Wait a minute…you’re not a piece of wood.

Trinity themed planking in a potentially dangerous location

They are everywhere; on top of cars, in the streets, in the grass, on the roof, and in the basement. Wooden planks have appeared unlooked for in many perplexing locations. Or at least I thought they were wooden planks. Upon further inspection, it was made clear that those wooden planks are not actually made of wood at all, they are made of people. Planking is a relatively new meme involving a person laying perfectly straight face down on the ground in unusual places. The meme is perpetrated by simply laying down in a seemingly hilarious place to be lying down in and taking a picture. Planking is performed by acting like a piece of wood, but the idea, or the irony of the setting, is what makes it a popular meme.

Tom Green takes credit for inventing the trend in 1994 where during one of his television episodes where he is filmed lying down on an Ottawa sidewalk as a prank. He later publicized the name of the action by posting on his twitter account that he caught himself “planking”. The meme itself has not changed much over time, but perhaps in the years to come it will. Currently the evolution of planking is shown by trying to find increasingly more outlandish places to perform the meme.

The meme is widely replicated probably because the hardest aspect involved is the action of lying flat on your face. It is also easy to duplicate because it can be done literally anywhere that you can find a place to lay down at. It can also be done at absolutely anytime, in fact, the general idea is to do it in the most obscure locations are the most incomprehensible times. According to Susan Blackmore in The Meme Machine, “memes spread themselves around indiscriminately without regard to whether they are useful, neutral, or positively harmful to us”. I cannot see planning being useful to people what so ever. Lying face down in different location can be considered to be detrimental to a person. Many people have chosen to plank in dangerous location, and the meme has even resulted in a planking death. In fact, I think if planking were any harder to replicate, it would be extinct by now.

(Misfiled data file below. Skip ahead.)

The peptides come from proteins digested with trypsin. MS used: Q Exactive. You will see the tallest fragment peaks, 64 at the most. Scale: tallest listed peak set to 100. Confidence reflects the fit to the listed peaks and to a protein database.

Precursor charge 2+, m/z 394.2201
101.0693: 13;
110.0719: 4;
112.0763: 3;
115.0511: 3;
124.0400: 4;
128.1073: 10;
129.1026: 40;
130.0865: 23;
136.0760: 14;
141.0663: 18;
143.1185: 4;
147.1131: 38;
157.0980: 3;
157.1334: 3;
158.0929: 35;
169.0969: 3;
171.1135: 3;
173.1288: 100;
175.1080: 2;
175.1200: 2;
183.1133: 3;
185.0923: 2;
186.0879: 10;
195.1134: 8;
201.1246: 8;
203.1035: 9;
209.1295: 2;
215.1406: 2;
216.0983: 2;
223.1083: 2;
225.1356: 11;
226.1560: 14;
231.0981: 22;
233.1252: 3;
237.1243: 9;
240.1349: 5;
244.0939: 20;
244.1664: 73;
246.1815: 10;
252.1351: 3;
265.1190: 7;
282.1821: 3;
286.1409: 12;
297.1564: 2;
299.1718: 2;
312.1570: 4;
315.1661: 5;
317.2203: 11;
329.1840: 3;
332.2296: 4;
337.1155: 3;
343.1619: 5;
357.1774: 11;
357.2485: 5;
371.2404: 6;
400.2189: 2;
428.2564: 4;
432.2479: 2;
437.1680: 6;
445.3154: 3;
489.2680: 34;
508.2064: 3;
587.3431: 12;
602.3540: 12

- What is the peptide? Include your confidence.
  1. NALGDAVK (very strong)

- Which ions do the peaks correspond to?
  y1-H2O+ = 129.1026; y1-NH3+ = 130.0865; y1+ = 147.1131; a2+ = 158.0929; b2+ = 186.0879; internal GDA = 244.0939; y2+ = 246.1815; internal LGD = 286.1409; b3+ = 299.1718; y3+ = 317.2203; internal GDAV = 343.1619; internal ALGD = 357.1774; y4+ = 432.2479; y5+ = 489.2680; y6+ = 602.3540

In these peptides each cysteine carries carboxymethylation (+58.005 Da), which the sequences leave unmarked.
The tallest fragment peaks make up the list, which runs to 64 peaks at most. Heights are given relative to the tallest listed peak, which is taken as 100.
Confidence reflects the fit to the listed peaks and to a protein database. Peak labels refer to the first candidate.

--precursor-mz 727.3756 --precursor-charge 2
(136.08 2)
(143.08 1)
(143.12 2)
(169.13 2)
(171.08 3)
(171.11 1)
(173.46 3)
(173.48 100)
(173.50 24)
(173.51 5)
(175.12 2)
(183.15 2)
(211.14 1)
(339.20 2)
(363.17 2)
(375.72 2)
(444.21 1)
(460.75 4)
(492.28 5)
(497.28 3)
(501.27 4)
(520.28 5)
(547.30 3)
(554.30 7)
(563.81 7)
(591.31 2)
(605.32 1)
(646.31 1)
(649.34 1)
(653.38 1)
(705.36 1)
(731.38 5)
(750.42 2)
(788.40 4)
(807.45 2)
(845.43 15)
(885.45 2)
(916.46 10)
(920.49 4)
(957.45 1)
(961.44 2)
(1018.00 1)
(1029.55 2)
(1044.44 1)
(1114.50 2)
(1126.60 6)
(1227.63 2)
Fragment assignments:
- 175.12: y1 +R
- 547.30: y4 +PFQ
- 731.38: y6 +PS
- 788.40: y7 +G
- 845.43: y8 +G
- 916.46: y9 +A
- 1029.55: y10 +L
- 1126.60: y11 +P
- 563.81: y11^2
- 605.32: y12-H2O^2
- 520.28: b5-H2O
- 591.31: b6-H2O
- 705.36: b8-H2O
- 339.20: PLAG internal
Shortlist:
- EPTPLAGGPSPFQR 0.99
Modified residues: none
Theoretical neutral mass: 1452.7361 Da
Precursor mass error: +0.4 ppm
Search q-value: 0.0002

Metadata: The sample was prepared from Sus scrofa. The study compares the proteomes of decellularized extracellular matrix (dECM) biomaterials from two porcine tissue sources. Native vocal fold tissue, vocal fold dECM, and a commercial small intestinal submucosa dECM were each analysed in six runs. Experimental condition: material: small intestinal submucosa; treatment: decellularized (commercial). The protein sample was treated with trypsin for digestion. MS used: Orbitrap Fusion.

Batmanning: alternative to planking

Planking is just one meme in a greater memeplex involving unlikely poised bodies in unlikely places. Other memes including “Tebowing” named after the NFL quarterback Tim Tebow.  This meme involves taking a knee and bowing your head to your fist as if praying. There is also “batmanning” which involves taking a picture of you hanging upside down and “owling” where the individual squats like an owl. Each of these memes abide by the same principles as planking; the more outrageous the location, the greater the success.

According to scientist Richard Dawkins, evolution is comprised of the three components variation, heredity, and differential fitness. This applies to both the genetic makeup of human being and the behavior trends they follow. A meme must experience variation, have the ability to be passed down through generations, and survive competition over time. I fail to believe wholly that a meme must experience variation but it certainly needs the ability to adapt. This adaptation will allow it to better compete and stand the test of time. The meme must be applicable to generation after generation to truly survive. A problem with meme theory is that unlike in genetics where heredity is very much pre-determined and unalterable based on your parents, the inheritance of memes is much more liberal. People inherit hundreds of memes from numerous different sources. This provides a much more indiscriminate culmination of an individual, which could make it hard to follow the pattern of meme inheritance.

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